This week: "The Mark Of The Rani", hardly one of the Sixth Doctor's - or indeed the series' - finest moments. Episode two, thirty seven minutes and forty five seconds in, the Doctor awakens an unconscious Peri in a mine shaft. Is the Doctor's unexpectedly loud (and possibly unscripted) "Shhh!" a thinly veiled attempt to disguise an equally insistent botty burp? Or maybe the Doctor is sending a warning to The Master in Tersuran, something he was to repeat in The Curse Of Fatal Death?

It's long been accepted that 'whoever smelt it dealt it' and 'whoever denied it supplied it'. Is it also reasonable to assume that 'whoever created the distraction caused the infraction'? Maybe I just need to drink less and sleep more...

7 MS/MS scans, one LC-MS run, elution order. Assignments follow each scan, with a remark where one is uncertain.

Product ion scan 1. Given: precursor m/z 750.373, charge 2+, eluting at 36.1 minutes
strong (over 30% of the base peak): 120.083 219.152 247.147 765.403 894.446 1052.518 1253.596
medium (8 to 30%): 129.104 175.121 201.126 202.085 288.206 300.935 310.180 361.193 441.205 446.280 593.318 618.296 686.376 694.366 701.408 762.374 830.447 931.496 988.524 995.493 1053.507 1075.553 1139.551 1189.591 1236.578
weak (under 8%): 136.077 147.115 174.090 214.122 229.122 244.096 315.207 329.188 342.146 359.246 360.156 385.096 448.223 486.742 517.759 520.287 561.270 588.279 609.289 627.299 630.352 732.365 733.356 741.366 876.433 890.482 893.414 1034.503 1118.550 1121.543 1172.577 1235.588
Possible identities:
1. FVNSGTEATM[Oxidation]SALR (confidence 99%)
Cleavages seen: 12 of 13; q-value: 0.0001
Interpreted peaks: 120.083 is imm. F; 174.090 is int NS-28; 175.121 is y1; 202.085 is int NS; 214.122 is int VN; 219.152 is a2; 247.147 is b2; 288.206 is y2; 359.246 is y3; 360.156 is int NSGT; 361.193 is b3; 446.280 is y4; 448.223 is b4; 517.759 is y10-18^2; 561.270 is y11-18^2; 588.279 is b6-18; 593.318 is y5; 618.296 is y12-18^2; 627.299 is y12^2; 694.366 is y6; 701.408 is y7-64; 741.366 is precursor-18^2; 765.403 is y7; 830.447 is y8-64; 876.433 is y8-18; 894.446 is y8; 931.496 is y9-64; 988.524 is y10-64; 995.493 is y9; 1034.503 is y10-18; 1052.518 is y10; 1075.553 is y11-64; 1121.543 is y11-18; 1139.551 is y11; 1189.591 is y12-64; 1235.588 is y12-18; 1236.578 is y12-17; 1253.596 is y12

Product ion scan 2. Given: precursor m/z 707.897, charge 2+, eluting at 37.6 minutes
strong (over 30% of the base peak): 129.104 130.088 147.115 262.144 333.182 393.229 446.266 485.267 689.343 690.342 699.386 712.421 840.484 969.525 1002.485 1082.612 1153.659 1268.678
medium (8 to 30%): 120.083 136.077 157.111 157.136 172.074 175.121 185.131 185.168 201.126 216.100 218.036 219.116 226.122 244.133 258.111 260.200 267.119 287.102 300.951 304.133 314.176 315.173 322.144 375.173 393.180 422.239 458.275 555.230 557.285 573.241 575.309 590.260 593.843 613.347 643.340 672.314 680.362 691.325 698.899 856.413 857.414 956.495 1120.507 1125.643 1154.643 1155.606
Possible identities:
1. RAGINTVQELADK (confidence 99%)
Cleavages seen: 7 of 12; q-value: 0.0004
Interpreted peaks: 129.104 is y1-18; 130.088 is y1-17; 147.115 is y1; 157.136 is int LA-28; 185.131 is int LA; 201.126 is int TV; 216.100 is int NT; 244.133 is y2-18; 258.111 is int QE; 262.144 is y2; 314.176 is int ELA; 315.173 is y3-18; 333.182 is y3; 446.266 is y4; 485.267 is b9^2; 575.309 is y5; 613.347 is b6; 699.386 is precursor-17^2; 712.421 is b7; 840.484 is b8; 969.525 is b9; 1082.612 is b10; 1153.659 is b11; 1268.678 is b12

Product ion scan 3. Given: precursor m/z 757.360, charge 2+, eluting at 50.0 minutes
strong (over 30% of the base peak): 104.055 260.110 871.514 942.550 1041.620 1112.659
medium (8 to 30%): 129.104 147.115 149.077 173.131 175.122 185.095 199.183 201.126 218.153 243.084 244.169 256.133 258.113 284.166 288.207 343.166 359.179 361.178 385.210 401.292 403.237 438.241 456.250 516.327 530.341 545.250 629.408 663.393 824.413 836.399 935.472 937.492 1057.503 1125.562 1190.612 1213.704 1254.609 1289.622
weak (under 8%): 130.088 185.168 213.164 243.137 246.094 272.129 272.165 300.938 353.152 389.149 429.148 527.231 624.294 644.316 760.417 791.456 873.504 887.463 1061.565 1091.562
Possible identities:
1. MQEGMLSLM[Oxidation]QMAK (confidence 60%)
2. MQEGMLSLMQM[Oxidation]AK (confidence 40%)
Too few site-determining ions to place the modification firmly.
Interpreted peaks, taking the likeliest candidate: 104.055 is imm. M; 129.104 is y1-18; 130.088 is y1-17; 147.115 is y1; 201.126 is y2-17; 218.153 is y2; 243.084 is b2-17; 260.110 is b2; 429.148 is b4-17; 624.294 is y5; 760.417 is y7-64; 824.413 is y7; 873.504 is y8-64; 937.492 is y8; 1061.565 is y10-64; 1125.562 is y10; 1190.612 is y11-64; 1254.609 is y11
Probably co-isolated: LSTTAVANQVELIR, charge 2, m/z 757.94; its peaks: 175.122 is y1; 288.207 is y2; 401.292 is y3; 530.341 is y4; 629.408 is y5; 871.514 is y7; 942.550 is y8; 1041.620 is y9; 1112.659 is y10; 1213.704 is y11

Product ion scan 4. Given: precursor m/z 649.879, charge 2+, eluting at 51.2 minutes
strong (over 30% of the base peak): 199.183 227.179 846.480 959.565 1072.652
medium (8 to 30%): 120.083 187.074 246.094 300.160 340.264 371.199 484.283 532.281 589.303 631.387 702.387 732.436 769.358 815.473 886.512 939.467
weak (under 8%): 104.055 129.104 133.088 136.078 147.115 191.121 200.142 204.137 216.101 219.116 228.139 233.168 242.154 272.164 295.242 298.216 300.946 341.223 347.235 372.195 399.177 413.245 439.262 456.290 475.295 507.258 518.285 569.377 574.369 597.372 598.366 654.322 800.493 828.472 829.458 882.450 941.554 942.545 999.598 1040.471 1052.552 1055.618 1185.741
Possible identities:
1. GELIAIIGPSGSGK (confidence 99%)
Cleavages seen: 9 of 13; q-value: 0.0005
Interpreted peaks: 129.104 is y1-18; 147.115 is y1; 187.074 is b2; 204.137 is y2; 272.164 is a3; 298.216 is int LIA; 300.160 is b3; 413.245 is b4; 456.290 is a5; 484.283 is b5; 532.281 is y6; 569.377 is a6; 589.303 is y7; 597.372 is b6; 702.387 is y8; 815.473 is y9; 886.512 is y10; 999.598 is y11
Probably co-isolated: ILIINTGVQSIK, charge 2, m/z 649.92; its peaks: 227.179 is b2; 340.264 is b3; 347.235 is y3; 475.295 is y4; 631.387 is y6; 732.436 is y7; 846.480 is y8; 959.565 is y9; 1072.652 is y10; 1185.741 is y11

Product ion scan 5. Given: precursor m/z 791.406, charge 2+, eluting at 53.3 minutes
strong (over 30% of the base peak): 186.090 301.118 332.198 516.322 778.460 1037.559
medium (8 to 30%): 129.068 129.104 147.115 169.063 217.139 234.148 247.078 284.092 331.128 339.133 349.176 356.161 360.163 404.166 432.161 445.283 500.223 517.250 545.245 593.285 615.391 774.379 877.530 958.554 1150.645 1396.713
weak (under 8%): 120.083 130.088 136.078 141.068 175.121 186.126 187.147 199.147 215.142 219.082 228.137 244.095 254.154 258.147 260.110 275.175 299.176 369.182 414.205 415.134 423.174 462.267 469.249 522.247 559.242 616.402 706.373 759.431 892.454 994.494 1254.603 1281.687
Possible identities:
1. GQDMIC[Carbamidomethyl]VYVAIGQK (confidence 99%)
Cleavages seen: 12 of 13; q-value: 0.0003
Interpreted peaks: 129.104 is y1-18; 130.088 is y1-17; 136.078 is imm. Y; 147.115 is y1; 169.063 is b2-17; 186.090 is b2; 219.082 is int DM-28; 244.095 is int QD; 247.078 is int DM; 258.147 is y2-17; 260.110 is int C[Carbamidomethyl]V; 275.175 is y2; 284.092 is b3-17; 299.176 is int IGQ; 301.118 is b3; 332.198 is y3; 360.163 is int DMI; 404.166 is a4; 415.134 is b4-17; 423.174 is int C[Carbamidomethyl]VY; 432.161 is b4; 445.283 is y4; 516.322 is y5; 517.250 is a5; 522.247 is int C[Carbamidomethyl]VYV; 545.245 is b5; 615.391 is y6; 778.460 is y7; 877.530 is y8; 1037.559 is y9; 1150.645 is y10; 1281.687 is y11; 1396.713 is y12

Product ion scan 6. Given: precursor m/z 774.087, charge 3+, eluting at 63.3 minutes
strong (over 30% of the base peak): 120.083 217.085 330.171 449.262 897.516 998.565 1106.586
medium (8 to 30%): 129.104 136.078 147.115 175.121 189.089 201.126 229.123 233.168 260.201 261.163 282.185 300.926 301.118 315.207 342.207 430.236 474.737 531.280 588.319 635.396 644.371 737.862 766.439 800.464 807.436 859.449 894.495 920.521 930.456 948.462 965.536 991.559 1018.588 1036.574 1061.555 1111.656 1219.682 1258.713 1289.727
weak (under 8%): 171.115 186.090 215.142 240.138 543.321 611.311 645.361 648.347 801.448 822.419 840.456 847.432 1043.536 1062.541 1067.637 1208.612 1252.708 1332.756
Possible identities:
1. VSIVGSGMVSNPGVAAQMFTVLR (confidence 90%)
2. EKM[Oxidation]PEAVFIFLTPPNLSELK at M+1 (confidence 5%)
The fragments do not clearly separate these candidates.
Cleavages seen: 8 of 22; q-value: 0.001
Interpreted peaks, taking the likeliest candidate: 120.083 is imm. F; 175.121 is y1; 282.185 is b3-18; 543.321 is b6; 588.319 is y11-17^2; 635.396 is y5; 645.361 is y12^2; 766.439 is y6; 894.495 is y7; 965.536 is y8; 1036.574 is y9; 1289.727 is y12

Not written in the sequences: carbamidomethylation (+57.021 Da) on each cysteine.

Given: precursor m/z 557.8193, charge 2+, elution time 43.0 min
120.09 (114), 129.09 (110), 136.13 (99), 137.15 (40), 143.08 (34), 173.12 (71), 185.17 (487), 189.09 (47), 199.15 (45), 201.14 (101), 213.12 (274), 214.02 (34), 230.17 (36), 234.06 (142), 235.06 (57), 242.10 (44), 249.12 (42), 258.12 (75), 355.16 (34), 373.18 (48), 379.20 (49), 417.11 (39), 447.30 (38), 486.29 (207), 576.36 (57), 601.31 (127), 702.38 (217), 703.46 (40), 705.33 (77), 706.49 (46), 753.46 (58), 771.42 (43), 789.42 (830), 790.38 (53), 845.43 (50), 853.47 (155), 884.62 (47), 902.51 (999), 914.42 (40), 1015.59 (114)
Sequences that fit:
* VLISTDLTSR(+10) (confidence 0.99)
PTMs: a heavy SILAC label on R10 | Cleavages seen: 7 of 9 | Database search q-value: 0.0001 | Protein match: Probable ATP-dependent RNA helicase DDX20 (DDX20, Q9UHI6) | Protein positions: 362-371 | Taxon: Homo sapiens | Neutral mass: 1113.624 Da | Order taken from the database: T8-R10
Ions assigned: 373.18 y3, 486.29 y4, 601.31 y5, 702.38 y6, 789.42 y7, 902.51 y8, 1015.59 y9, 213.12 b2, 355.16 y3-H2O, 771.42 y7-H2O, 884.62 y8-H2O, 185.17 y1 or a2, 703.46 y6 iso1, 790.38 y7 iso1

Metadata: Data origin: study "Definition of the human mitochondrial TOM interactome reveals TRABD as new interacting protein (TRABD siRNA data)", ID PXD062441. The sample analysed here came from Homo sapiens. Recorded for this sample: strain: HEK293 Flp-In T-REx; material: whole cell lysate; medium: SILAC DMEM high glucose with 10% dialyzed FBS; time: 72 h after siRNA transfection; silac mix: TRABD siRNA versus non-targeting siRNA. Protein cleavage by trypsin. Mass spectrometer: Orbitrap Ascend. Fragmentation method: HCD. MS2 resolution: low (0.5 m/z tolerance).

Posted by Picasa

Sunday, February 18, 2007

Stripping Down #14 - The 'Lost' CI Reviews Part 2

Why 'lost' reviews? See here...

The Avengers United #73-74 (Panini UK)
“Earth’s Mightiest Heroes” by Joe Casey & Scott Kolins
(Earth’s Mightiest Heroes #5-8)

“The End…And The Beginning!” by Jim Shooter + David Michelinie & Dave Wenzel (The Avengers (vol 1) #175)
“The Destiny Hunt!” by Jim Shooter + David Michelinie & Dave Wenzel (The Avengers (vol 1) #176)
“A Viper In Our Midst!” by Stan Lee & Jack Kirby
(Journey Into Mystery #115)

“The Challenge!” by Stan Lee & Jack Kirby
(Journey Into Mystery #116)